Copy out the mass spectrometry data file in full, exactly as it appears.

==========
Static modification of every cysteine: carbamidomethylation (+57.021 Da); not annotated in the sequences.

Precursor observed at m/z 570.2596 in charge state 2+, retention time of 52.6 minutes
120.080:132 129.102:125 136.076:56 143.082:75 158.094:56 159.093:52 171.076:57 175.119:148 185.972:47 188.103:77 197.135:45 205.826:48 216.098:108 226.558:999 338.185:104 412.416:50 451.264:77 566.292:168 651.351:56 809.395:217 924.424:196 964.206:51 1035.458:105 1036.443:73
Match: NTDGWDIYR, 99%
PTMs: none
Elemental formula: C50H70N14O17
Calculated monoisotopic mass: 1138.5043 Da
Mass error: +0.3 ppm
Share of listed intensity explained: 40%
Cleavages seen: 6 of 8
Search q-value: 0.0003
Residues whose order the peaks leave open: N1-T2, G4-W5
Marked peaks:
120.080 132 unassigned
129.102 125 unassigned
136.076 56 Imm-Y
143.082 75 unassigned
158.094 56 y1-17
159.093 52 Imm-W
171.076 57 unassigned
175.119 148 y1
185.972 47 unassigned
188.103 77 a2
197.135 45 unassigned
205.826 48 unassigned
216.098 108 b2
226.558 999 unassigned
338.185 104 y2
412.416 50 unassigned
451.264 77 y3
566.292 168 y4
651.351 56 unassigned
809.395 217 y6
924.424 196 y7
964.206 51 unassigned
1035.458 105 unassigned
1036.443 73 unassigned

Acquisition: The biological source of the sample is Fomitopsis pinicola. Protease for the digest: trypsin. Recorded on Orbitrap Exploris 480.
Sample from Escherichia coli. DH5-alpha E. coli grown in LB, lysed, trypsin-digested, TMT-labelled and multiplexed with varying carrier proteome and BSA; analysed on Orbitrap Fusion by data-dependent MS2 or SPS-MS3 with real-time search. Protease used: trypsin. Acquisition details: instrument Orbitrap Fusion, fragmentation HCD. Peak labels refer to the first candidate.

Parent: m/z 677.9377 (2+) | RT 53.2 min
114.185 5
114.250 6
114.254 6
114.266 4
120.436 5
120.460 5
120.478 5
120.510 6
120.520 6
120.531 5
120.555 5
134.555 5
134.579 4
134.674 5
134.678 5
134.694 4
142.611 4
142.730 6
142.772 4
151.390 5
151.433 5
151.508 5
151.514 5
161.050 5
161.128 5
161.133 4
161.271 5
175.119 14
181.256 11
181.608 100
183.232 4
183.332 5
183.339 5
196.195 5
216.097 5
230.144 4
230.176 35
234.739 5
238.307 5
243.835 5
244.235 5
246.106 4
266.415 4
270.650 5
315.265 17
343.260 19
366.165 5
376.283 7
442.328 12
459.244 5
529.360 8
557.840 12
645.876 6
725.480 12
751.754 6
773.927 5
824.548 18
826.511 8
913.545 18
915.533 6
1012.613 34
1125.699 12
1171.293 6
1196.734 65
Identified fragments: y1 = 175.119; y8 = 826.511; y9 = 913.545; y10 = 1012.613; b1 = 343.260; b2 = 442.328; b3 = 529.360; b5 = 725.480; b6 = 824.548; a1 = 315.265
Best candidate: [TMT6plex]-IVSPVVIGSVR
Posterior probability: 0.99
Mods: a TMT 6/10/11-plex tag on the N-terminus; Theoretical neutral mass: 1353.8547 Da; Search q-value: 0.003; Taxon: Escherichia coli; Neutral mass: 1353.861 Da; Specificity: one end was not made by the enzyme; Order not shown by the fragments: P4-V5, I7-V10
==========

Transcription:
Static modification of every cysteine: carbamidomethylation (+57.021 Da); not annotated in the sequences.

Precursor observed at m/z 570.2596 in charge state 2+, retention time of 52.6 minutes
120.080:132 129.102:125 136.076:56 143.082:75 158.094:56 159.093:52 171.076:57 175.119:148 185.972:47 188.103:77 197.135:45 205.826:48 216.098:108 226.558:999 338.185:104 412.416:50 451.264:77 566.292:168 651.351:56 809.395:217 924.424:196 964.206:51 1035.458:105 1036.443:73
Match: NTDGWDIYR, 99%
PTMs: none
Elemental formula: C50H70N14O17
Calculated monoisotopic mass: 1138.5043 Da
Mass error: +0.3 ppm
Share of listed intensity explained: 40%
Cleavages seen: 6 of 8
Search q-value: 0.0003
Residues whose order the peaks leave open: N1-T2, G4-W5
Marked peaks:
120.080 132 unassigned
129.102 125 unassigned
136.076 56 Imm-Y
143.082 75 unassigned
158.094 56 y1-17
159.093 52 Imm-W
171.076 57 unassigned
175.119 148 y1
185.972 47 unassigned
188.103 77 a2
197.135 45 unassigned
205.826 48 unassigned
216.098 108 b2
226.558 999 unassigned
338.185 104 y2
412.416 50 unassigned
451.264 77 y3
566.292 168 y4
651.351 56 unassigned
809.395 217 y6
924.424 196 y7
964.206 51 unassigned
1035.458 105 unassigned
1036.443 73 unassigned

Acquisition: The biological source of the sample is Fomitopsis pinicola. Protease for the digest: trypsin. Recorded on Orbitrap Exploris 480.
Sample from Escherichia coli. DH5-alpha E. coli grown in LB, lysed, trypsin-digested, TMT-labelled and multiplexed with varying carrier proteome and BSA; analysed on Orbitrap Fusion by data-dependent MS2 or SPS-MS3 with real-time search. Protease used: trypsin. Acquisition details: instrument Orbitrap Fusion, fragmentation HCD. Peak labels refer to the first candidate.

Parent: m/z 677.9377 (2+) | RT 53.2 min
114.185 5
114.250 6
114.254 6
114.266 4
120.436 5
120.460 5
120.478 5
120.510 6
120.520 6
120.531 5
120.555 5
134.555 5
134.579 4
134.674 5
134.678 5
134.694 4
142.611 4
142.730 6
142.772 4
151.390 5
151.433 5
151.508 5
151.514 5
161.050 5
161.128 5
161.133 4
161.271 5
175.119 14
181.256 11
181.608 100
183.232 4
183.332 5
183.339 5
196.195 5
216.097 5
230.144 4
230.176 35
234.739 5
238.307 5
243.835 5
244.235 5
246.106 4
266.415 4
270.650 5
315.265 17
343.260 19
366.165 5
376.283 7
442.328 12
459.244 5
529.360 8
557.840 12
645.876 6
725.480 12
751.754 6
773.927 5
824.548 18
826.511 8
913.545 18
915.533 6
1012.613 34
1125.699 12
1171.293 6
1196.734 65
Identified fragments: y1 = 175.119; y8 = 826.511; y9 = 913.545; y10 = 1012.613; b1 = 343.260; b2 = 442.328; b3 = 529.360; b5 = 725.480; b6 = 824.548; a1 = 315.265
Best candidate: [TMT6plex]-IVSPVVIGSVR
Posterior probability: 0.99
Mods: a TMT 6/10/11-plex tag on the N-terminus; Theoretical neutral mass: 1353.8547 Da; Search q-value: 0.003; Taxon: Escherichia coli; Neutral mass: 1353.861 Da; Specificity: one end was not made by the enzyme; Order not shown by the fragments: P4-V5, I7-V10